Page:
I’ve been feeling some series fatigue lately, so I was surprised by how much I really wanted to see sequels to Aftershock. It was a fabulous read, and I just had to know what happened to the other earthquake survivors. Those who read Aftershock will be aware that Sam Rutherford is something of a mysterious character given that he was unconscious for most of that book. I looked forward to uncovering some of his secrets in Freefall, but while the book was full of action, the love story left me a little cold.
As the story begins, park ranger Hope Banning has planned a rafting trip with her younger sister Faith, but plans get changed as Hope is called into work at the last moment. A small plane has crashed in a remote section of the park, and Hope must get to that plane in order to organize aid for any survivors. No other rangers are available to help, so she reluctantly heads out with Sam. We learn early on that Hope spent a night with Sam which ended in him basically kicking her out, so she understandably feels a bit wary working with him.
Sam isn’t any more thrilled to be out climbing with Hope. In fact, he really doesn’t want to climb with anyone. It’s obvious that Sam has struggled with inner demons after losing his fiancee, and he engages in dangerous behavior with little regard for his life. Even so, Sam feels very strongly that he does not want to hold another climber’s life in his hands; he doesn’t want to run the risk of possibly harming someone else. Yet as he and Hope work together, he finds himself admiring her and starting – albeit reluctantly at first – to feel very protective of her. And when they reach the crash site and find not only a plane crash but a homicide, things turn suspenseful very quickly.
Hope and Sam’s story alternates with that of Hope’s sister, Faith. When Hope got called back to work, she sent her sister off on the rafting trip without her. As it turns out, there are some very dangerous characters in the park and while Hope and Sam try to solve a mystery, Faith ends up having some adventures of her own.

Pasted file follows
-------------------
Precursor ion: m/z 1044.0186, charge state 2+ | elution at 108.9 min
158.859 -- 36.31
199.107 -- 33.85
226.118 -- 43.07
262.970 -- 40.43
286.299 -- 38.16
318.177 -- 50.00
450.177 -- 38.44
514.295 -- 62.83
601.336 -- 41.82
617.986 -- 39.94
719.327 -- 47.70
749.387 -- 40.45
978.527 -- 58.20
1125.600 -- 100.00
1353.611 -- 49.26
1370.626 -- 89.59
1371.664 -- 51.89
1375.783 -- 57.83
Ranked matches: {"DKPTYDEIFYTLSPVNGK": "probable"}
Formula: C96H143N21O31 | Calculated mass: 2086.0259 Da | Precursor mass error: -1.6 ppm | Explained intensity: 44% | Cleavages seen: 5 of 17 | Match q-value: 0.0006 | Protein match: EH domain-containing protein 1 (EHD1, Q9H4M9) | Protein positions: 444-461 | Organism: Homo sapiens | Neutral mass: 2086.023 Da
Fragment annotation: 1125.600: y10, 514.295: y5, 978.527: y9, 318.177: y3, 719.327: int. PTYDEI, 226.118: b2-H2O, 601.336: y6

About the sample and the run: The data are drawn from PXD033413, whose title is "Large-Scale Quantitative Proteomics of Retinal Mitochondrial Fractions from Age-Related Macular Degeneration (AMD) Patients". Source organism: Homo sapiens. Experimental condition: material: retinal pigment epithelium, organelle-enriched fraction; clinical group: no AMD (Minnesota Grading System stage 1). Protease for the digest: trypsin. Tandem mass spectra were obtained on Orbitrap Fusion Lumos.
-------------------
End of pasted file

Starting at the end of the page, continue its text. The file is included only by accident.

In terms of the suspense story, Freefall is pretty tightly plotted and some of the action scenes in the park kept me flying through the book. The author does a good job of giving readers a feel for both the rough terrain and the inner workings of her fictional park, and so one will often feel as if dropped into the middle of the action. In addition, the various mysterious doings in the park take a number of wild twists and turns, so as a thriller, this one works quite well.
The romance just didn’t catch fire in the same way. While it was in part overshadowed by the high action of the story, Hope and Sam just didn’t seem headed for a convincing HEA. I could believe in lust between them (they have a history of that, after all) and even perhaps in a promising start to something between them. However, something about their interactions just didn’t draw the reader deeply into their emotional world and so the changes in their relationship with one another often felt a little abrupt. In addition, the story just did not give them sufficient time to establish a deep, serious relationship and move past all their baggage. Heck, Sam’s alone would fill multiple steamer trunks!
Given that Sam obviously mourns his lost fiancee deeply and has struggled so intensely, he has a lot of healing to do. And it’s hard for a reader to believe in that amount of healing in a story primarily focused on suspense and action. There’s also an unusual secondary romance woven through the story that I enjoyed quite a bit even if it also strained believability somewhat. While the main romance wasn’t as strong as I would have liked, the action and suspense in Freefall work very well and pushed it over the top into the category of books I can recommend.